The Cassin Ridge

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JLongcor

 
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The Cassin Ridge

by JLongcor » Thu Sep 09, 2010 2:05 pm

I'm planning a trip to Denali in May 2011 and hope to climb the Cassin Ridge. Any advice on logistics, equipment, or training for this challenging route? Any first hand info on Denali?

Thanks!

I submitted a video about the trip "The Cassin Ridge" at http://www.nols.edu/contest/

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ScottyP

 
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by ScottyP » Thu Sep 09, 2010 4:41 pm

A little Beta here. Like Fort says, get the guidebook and TRAIN HARD!
http://mountaintrip.com/Alaska/denali_cassin.html

I will be back in May again but opting for either the WB again or the Rib.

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Steve Gruhn

 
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by Steve Gruhn » Thu Sep 09, 2010 8:08 pm

My feeling (but what do I know?) is that if you don't have any experience on Mount McKinley and you're asking on a forum like summitpost.org for information on a route as demanding as the Cassin Ridge, you'll probably be better off trying the West Buttress.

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ExcitableBoy

 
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by ExcitableBoy » Thu Sep 09, 2010 10:51 pm

It not for me say whether you have the chops to climb Cassin, but if you have not been to the Alaska Range before or other large ranges you may be in for a bit of sticker shock. Some good folks to talk to:

Joe Puryear. joepuryear at hotmail dot com. Super nice guy, author of an excellent guide book to the Range. Between him and his frequent partner, Mark Westman, they have perhaps more Alaska Range experience than anyone currently climbing.

Mark Westman. Also a super nice guy. Don't have his email address handy, but if you call Talkeetna Air Taxi they can hook you up. He is married to Paul Rodericks sister, Basecamp Lisa and frequenty works at TAT.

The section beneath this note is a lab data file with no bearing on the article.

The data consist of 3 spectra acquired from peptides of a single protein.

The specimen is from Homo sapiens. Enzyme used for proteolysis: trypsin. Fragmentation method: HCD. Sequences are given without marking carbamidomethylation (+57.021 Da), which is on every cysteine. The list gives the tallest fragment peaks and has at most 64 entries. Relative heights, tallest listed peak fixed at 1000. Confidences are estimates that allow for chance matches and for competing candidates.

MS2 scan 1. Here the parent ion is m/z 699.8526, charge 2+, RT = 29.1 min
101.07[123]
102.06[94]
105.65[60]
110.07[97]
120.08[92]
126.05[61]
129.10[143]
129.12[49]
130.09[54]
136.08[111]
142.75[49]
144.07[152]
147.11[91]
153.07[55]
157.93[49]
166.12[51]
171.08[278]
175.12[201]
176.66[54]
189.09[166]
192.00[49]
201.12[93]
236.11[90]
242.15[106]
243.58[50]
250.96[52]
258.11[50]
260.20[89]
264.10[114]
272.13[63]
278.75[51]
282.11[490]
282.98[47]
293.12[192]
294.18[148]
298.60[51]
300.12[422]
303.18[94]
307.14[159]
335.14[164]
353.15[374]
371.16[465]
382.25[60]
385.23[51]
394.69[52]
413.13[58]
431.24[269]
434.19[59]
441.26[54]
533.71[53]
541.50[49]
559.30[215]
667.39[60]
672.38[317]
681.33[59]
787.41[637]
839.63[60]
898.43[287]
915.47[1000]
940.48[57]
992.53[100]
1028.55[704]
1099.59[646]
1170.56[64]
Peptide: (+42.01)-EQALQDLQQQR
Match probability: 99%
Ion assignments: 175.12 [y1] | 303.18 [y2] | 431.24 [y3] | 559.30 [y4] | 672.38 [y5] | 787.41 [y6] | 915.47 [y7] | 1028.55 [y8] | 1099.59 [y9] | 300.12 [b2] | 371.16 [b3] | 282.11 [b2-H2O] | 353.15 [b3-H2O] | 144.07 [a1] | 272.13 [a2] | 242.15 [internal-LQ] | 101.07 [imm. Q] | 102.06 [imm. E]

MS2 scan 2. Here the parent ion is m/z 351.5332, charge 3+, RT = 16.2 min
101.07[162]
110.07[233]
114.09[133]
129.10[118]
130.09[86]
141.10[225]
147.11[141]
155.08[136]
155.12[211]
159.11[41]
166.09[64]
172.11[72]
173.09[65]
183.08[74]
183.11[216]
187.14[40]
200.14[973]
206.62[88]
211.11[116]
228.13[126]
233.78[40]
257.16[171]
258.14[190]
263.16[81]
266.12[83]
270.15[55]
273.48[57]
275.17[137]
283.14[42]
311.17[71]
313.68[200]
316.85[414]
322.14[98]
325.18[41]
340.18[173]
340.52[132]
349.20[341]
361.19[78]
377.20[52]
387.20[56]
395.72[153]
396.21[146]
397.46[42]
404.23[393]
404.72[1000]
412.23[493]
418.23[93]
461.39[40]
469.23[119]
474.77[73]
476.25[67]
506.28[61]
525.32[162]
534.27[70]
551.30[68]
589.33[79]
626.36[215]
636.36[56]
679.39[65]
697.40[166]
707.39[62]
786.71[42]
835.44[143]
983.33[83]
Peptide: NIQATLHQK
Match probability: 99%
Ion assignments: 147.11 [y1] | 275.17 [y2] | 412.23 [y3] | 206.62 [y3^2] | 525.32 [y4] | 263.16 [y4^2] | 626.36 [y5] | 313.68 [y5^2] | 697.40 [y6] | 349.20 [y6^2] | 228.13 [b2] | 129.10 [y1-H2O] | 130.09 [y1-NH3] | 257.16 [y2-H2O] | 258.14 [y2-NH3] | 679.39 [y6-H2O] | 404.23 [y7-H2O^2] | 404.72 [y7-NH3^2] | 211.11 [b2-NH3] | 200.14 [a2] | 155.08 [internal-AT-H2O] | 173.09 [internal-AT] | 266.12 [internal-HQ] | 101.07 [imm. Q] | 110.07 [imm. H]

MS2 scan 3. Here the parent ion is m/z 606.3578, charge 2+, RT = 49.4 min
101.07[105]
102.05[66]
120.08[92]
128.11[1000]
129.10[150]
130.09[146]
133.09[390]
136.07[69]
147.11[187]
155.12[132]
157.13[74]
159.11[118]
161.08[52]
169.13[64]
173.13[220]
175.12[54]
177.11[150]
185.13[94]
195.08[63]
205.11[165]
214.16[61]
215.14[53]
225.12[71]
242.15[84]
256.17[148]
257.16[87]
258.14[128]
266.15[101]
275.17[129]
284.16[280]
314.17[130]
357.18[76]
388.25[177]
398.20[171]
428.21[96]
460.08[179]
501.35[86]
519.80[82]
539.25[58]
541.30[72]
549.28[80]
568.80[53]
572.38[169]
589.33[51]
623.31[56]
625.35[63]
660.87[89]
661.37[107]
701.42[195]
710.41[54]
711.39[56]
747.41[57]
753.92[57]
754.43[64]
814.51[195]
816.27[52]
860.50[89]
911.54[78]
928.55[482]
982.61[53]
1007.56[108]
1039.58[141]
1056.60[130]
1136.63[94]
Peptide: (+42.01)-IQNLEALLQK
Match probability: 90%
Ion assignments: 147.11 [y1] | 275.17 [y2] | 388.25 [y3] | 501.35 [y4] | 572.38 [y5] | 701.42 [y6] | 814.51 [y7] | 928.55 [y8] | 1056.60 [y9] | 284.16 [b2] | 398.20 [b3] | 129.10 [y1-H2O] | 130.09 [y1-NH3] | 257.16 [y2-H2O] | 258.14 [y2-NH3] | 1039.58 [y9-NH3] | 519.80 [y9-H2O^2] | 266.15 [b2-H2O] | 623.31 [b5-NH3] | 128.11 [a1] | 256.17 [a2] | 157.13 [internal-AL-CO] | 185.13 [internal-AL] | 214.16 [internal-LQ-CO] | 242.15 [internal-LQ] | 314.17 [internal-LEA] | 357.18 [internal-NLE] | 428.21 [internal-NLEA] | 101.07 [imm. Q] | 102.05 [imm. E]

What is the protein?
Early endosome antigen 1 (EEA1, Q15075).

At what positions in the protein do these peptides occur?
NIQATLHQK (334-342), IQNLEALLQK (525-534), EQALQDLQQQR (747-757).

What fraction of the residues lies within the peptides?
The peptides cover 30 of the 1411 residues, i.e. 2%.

Colin Haley. colinhaley at attbi dot com (this may be an old address) Also a super nice guy. He recently soloed the Cassin very nearly beating Mug Stump's record. He will be able to give you some good advice.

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JJBrunner

 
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by JJBrunner » Thu Sep 09, 2010 11:24 pm

Have you seen this? You have to agree to see the pdf topo
http://www.supertopo.com/disclaimer.htm ... akprev.pdf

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James_W

 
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by James_W » Fri Sep 10, 2010 12:57 am

I hope you are leading 5.10 trad and WI4 multipitch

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James_W

 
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by James_W » Fri Sep 10, 2010 7:41 am

Hence the experience leading at a higher rock and ice level to prepare yourself for the challenges on the mountain. For example it is recommended to lead fast at a 5.7 trad to tackle Sir Donald (5.4 III)
Last edited by James_W on Fri Sep 10, 2010 7:44 am, edited 1 time in total.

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JJBrunner

 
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by JJBrunner » Fri Sep 10, 2010 7:44 am

I think he's tryin' to say it's an apples and oranges sort of thing...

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bird

 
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by bird » Mon Sep 13, 2010 8:37 pm

Heck yeah! Go for it! Train your ass off. Climb pinnacle buttress then climb pinnacle gully, then do the buttress again...in January. If you put your heart into it you can do it.
Or you may get off the plane and try the west rib instead... But who cares, dream big.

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Snowslogger

 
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by Snowslogger » Tue Sep 14, 2010 1:23 am

Steve Gruhn wrote:My feeling (but what do I know?) is that if you don't have any experience on Mount McKinley and you're asking on a forum like summitpost.org for information on a route as demanding as the Cassin Ridge, you'll probably be better off trying the West Buttress.


Or as a friend of mine said, "it's never a bad thing to know the descent route"!

Of course a lot of people who do the Cassin climb the West Buttress or another route first to acclimatize.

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Steve Larson

 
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by Steve Larson » Tue Sep 14, 2010 2:06 am

FortMental wrote:
James_W wrote:I hope you are leading 5.10 trad and WI4 multipitch